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Application properties

Many applications intentionally expose configuration files to their users so that they may tweak and dictate the behavior of the application during runtime. In Martini, the <martini-home>/conf/properties/ file is one such file. In this file, we define what we call application properties (sometimes called instance properties) whose values are taken in by Martini, during start-up or runtime, to instruct how Martini should set itself up or to direct how its components should operate.

Example: indicate the location of your Solr cores

Take the solr.mode and solr.url instance properties for example; the value of these properties help Martini determine whether to fetch linked Solr cores from a local, remote, or cloud instance of Solr and the location of that Solr instance (by providing the Solr instance's URL).

Package-local properties

Aside from application properties which are global to an instance, we also have properties that are local to a package. These properties work very much like Martini's properties, except their scope is limited to a package.

Application properties are especially handy because they also help externalize Martini's configuration properties, allowing you to run Martini in different modes or environments without having to do much except for modify the <martini-home>/conf/properties/ file.

You can choose whether to use development or production environment-specific package properties

Packages allow you to have multiple .properties files. For testing purposes, you can have one .properties file specifically for development environments and another for production environments in each of your packages. You can tell Martini which one to use via the instance property.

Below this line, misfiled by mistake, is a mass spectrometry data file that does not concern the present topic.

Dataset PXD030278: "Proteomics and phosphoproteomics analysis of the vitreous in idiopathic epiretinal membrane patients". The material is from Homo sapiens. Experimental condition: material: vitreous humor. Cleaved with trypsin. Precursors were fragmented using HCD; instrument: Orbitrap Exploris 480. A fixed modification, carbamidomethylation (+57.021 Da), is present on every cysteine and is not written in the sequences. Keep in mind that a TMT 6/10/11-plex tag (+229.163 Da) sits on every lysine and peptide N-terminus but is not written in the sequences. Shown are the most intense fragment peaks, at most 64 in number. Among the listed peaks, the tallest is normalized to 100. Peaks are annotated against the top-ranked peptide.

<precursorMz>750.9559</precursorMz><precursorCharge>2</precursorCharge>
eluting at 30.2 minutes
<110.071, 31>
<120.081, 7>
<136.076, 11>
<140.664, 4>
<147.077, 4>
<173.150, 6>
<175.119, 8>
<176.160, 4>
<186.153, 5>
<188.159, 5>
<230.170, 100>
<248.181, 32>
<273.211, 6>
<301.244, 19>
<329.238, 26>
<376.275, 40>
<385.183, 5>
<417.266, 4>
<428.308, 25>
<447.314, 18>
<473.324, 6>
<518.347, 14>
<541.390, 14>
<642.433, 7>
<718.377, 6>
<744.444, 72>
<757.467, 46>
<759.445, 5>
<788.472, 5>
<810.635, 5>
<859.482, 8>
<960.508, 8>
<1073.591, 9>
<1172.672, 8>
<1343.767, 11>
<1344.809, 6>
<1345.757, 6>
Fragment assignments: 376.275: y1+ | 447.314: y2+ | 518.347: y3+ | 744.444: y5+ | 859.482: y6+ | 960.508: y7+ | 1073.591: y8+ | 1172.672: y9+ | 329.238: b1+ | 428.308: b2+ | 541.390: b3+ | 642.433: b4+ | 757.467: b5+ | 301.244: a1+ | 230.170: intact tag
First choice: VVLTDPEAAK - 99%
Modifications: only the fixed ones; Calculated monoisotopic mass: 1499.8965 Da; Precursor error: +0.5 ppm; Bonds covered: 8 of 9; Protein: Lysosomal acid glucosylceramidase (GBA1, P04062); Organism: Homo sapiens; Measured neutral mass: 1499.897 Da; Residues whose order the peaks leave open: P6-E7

To help you easily go back to using the original configured application properties, and to help make upgrading easier, Martini allows you to leave the standard file untouched and define values you want to change in an override file. If you would like to restore properties back to their original state, simply remove them altogether from the override file.

By default, the override file is named <martini-home>/data/ Add a property to the override file with the same key as the property in the main .properties file to have Martini use the overridden value instead.

What if I want to change the name of the file?

If you want to use an override file with a different name or location, you must specify the new file via a system property called

To create a system property, look at the toro-martini (if you're using macOS or Linux) or toro-martini.bat (if you're using Windows) file. There are placeholders there and comments that tell you where to add the configuration parameters. These files are in the <martini-home>/bin/ directory.

Restarts may be required

Changes you make in the application .properties file may not reflect immediately unless you restart Martini or reload the properties via the UI. It's a good practice to restart Martini whenever making application-wide property changes.

Backwards compatibility

While Martini's application properties have been renamed in v1.1, the use of legacy keys is still supported. Martini will automatically map legacy keys to their corresponding new key upon start up.

Editing application properties

There are many ways to modify an instance's application properties:

Via Martini IDE

Editing via the UI

Using any of Martini's editors to edit the file automatically pushes changes to the underlying file. If the value has not changed from what is set in the default, its entry will be removed in the file. The file needs to exist in order to trigger this behavior.

To modify application properties using Martini Desktop, right click the instance whose application properties you want to modify and then click Edit Martini Properties from the appearing context menu. The <martini-home>/conf/properties/ editor will open.

How to access the application `.properties` file

Another way to access the file is by locating the conf directory in the core package (visible in the Navigator view), and then double-clicking on the .properties file you wish to edit.

Navigating to the application `.properties` file

Navigating to the application `.properties` file

Via the Martini Runtime Admin UI

To open the application .properties file in the Martini Runtime Admin interface, hover your cursor over the Configuration menu and then select Martini Properties from the sub-menu that appears. You will be redirected to a page where you can then edit the file in the editor.

How to access the application `.properties` file

Via the RESTful API

Martini also provides RESTful endpoints for maintaining application properties. This API allows you to remotely do things such as:

  • Retrieve application properties
  • Add, remove, or update application properties
  • Reload application properties